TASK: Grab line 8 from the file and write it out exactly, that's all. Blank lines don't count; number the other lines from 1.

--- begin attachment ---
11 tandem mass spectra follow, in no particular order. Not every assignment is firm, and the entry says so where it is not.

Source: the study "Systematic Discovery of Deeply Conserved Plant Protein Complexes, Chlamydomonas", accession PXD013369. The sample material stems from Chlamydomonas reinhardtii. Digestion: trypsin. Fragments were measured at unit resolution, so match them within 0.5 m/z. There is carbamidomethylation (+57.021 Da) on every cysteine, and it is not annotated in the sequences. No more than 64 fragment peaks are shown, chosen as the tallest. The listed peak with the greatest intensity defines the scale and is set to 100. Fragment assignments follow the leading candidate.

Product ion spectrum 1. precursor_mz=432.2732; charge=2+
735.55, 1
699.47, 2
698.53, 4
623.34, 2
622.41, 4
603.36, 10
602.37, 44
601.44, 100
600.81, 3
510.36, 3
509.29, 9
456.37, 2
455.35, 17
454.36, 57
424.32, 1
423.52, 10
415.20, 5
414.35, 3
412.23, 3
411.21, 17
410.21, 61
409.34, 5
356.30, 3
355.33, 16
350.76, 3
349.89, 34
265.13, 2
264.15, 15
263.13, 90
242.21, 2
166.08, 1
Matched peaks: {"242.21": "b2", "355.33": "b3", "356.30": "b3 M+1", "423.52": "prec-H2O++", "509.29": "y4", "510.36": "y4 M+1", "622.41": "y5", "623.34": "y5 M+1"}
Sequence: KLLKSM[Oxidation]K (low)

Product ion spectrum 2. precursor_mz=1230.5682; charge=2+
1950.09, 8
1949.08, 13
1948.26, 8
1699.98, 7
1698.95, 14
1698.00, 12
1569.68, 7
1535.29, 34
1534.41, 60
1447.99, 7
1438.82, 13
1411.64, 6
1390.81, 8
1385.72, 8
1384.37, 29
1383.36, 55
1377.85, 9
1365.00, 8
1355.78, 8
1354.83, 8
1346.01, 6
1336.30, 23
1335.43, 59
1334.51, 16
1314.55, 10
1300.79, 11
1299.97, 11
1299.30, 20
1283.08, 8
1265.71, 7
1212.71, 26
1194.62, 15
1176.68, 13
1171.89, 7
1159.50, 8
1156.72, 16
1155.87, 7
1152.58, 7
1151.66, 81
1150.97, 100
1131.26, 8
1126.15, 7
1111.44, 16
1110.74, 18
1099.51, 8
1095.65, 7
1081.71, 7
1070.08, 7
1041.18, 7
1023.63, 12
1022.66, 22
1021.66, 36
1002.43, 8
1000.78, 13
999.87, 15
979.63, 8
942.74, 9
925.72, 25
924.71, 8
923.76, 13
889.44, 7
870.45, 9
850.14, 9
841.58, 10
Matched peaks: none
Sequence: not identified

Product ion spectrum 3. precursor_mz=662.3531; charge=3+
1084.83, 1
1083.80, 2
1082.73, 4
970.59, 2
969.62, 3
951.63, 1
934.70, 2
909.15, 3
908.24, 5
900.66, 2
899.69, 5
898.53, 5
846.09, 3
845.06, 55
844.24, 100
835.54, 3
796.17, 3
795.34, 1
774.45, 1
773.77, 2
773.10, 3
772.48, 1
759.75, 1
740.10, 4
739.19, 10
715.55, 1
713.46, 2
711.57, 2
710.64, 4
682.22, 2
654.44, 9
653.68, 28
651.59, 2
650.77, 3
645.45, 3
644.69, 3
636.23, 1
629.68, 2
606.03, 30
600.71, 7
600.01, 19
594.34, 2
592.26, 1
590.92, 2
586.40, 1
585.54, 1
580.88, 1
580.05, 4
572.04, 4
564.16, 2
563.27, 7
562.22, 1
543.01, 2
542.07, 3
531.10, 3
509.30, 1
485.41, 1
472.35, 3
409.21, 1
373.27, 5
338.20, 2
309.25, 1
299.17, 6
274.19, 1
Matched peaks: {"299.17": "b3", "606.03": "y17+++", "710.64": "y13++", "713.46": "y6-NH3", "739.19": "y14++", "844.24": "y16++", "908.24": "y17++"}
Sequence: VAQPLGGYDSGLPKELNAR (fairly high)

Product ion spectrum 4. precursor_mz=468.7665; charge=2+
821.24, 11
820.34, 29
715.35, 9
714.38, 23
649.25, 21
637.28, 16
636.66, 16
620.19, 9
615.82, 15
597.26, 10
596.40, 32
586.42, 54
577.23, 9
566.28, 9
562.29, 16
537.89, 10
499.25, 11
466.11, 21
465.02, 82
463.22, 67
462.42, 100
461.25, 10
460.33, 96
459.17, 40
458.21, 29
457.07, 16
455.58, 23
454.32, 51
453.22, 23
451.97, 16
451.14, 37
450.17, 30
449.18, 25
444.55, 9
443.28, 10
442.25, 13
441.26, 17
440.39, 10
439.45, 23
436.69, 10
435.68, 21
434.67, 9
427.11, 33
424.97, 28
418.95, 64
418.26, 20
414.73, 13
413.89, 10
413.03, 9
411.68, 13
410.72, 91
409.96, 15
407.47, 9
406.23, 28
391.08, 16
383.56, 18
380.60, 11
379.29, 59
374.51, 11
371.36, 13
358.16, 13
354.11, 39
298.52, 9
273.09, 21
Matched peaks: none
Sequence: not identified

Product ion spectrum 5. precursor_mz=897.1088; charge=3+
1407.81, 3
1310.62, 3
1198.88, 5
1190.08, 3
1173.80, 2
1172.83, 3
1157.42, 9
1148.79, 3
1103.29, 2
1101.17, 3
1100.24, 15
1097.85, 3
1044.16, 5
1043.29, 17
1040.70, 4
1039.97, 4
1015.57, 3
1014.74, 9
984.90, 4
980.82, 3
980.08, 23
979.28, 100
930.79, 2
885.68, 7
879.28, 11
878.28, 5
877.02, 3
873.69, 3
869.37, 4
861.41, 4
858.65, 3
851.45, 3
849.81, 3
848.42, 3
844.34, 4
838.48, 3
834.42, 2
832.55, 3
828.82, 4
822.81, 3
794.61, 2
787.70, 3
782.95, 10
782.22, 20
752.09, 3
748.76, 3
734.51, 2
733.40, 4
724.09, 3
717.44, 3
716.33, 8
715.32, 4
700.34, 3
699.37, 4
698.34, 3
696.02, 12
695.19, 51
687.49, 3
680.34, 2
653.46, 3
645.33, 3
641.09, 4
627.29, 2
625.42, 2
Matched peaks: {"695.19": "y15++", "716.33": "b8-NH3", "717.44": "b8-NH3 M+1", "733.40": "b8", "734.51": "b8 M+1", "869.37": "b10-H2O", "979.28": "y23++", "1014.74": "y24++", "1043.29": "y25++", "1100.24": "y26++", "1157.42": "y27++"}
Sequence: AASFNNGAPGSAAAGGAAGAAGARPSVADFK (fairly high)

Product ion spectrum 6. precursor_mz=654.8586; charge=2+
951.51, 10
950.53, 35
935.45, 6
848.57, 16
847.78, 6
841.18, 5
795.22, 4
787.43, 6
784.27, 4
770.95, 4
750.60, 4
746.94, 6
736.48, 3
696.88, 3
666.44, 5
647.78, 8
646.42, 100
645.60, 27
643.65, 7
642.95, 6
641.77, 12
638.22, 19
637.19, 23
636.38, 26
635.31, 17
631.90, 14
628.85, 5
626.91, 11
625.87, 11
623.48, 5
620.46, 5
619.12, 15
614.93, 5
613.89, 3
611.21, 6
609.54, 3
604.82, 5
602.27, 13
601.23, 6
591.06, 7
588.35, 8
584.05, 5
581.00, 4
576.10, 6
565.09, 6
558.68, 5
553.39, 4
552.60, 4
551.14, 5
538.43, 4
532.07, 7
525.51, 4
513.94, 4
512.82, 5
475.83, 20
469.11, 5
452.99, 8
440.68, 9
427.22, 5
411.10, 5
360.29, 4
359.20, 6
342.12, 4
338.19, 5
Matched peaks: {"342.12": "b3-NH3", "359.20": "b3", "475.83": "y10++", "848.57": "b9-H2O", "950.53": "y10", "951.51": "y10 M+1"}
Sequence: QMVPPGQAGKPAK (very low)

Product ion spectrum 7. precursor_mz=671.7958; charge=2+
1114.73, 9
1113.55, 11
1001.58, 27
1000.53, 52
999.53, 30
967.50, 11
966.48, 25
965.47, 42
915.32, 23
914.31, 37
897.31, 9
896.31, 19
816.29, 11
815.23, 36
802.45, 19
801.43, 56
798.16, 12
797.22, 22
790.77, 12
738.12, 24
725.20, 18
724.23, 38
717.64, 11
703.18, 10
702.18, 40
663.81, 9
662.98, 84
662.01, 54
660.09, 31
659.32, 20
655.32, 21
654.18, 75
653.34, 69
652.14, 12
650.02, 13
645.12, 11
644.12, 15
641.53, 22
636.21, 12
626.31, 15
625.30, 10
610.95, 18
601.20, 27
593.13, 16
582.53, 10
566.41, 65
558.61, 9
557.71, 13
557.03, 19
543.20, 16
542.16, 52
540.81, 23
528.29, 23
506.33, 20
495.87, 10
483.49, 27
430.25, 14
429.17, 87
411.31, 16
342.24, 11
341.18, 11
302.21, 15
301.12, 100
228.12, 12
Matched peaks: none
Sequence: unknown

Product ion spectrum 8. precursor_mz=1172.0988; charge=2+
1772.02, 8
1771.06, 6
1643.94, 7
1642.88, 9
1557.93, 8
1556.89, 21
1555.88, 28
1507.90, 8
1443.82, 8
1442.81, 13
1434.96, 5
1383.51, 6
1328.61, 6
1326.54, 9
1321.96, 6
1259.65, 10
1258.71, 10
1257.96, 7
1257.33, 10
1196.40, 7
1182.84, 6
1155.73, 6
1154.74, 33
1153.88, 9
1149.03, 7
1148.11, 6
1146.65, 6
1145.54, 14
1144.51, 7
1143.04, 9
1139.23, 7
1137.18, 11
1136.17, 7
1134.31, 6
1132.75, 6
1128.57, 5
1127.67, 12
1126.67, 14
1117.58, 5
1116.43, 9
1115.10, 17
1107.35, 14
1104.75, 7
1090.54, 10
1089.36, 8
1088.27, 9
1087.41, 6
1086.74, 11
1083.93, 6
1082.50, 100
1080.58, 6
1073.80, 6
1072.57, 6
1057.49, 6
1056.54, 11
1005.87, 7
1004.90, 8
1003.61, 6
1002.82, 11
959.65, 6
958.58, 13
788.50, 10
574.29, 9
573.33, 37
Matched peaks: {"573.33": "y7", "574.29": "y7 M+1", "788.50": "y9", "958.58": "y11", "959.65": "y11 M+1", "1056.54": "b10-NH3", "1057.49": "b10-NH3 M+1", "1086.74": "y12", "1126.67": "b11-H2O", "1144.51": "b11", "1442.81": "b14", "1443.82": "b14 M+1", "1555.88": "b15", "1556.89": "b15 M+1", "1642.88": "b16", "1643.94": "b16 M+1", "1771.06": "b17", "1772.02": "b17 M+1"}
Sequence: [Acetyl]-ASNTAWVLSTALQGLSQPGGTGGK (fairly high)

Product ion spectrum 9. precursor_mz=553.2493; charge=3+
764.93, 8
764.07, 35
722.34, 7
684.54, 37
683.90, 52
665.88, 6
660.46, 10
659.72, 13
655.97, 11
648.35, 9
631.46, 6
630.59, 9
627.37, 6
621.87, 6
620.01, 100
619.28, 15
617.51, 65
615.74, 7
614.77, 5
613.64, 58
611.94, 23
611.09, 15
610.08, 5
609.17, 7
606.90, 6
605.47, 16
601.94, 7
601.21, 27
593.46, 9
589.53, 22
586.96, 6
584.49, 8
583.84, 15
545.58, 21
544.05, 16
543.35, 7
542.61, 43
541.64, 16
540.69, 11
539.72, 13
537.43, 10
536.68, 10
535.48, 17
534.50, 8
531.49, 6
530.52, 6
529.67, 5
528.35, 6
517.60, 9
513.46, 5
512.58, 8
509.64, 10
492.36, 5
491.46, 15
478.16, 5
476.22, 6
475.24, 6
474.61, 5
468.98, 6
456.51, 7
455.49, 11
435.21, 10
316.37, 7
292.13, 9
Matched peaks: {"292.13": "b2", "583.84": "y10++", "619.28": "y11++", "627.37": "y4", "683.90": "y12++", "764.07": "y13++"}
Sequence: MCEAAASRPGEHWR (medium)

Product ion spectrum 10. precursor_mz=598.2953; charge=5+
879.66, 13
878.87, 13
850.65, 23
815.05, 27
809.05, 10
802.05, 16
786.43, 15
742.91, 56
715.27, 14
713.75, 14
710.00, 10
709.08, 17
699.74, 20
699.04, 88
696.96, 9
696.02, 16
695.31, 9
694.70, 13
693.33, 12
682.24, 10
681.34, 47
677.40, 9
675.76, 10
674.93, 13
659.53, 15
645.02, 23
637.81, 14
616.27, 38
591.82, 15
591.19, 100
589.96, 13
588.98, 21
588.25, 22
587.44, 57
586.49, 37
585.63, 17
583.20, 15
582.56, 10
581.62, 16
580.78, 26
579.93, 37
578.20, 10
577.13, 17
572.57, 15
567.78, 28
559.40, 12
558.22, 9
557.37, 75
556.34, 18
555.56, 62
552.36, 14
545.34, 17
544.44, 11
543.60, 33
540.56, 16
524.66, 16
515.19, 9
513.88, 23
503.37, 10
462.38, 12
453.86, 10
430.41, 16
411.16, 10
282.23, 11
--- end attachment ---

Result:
622.41, 4